Despite slowed growth and mass project cancellations in 2020, it seems that the architecture sector still has the potential to bounce back. Economic growth projections assign the global architecture market a CAGR of 4.7 percent until 2028, according to Grand View Research. The enthusiasm with which most architecture firms and companies plan to reopen their doors for new hires, as well as their refusal to increase their rates, likely have much to do with this positive outlook for the industry.
What’s more, the steady increase of investments in commercial real estate and residential properties adds a lot of credence to this prediction. The recovery of the architecture sector is definitely going to be helped by the latest advancements in tech that architects have been honing and developing for use in their craft. Here are some of the most promising ones.
Advanced 3D Printing
In the context of architecture, 3D printing seems like a natural progression from computer-aided drafting. Its main function lies in quickly fabricating scale models, cutting down the time it takes to build one by hand to a fraction of what it once was. It also eliminates hang-ups that come from minute errors or revisions to the scale model. Instead of having to take it apart and rebuild, architects can simply reprint a portion or the entirety of the model.
This isn’t the only thing that 3D printing can excel at, however. As additive manufacturing improves, industrial-scale 3D printers will soon be able to fabricate entire structures such as houses, bridges, and buildings. This has yet to get past its experimental stage, but 3D printing has proven time and again that it has the potential to produce creations with better strength and longevity than their traditionally made counterparts.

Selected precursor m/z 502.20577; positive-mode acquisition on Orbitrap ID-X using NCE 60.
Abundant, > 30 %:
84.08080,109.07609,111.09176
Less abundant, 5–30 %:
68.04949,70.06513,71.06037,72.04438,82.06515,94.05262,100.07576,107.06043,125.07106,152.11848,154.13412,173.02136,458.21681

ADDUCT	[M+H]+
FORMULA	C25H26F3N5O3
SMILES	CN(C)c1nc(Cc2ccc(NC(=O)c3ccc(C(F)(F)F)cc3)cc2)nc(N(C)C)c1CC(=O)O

The Smart Revolution
With the advent of the Internet of Things upon us and all manner of other interconnectivity concepts springing up, it would seem that the first wave of novelty smart gadgets and appliances was only the beginning. Smart tech is poised to increase in complexity exponentially, and the architectural sector stands to benefit immensely from this.
One way is by real-time Building Information Modeling. BIM is a framework that ensures that everyone working on a project is updated in real-time about changes and development in every aspect of the design. With IoT, architects and engineers can check vital info about an in-progress build, such as material strength, temperature, stability, and other factors. This allows them to make quick corrections while the build is underway so that things don’t go awry after it’s complete.
This network of IoT sensors would prove even more useful after the structure is operational, however. The sensors can collect data about energy usage, foot traffic, and other everyday factors. This informs maintenance and improvement efforts, as well as provides data for improving future designs. This data will also be invaluable for sustainability research and supply chain optimization.
Digital Sketchbooks and Photorealistic Rendering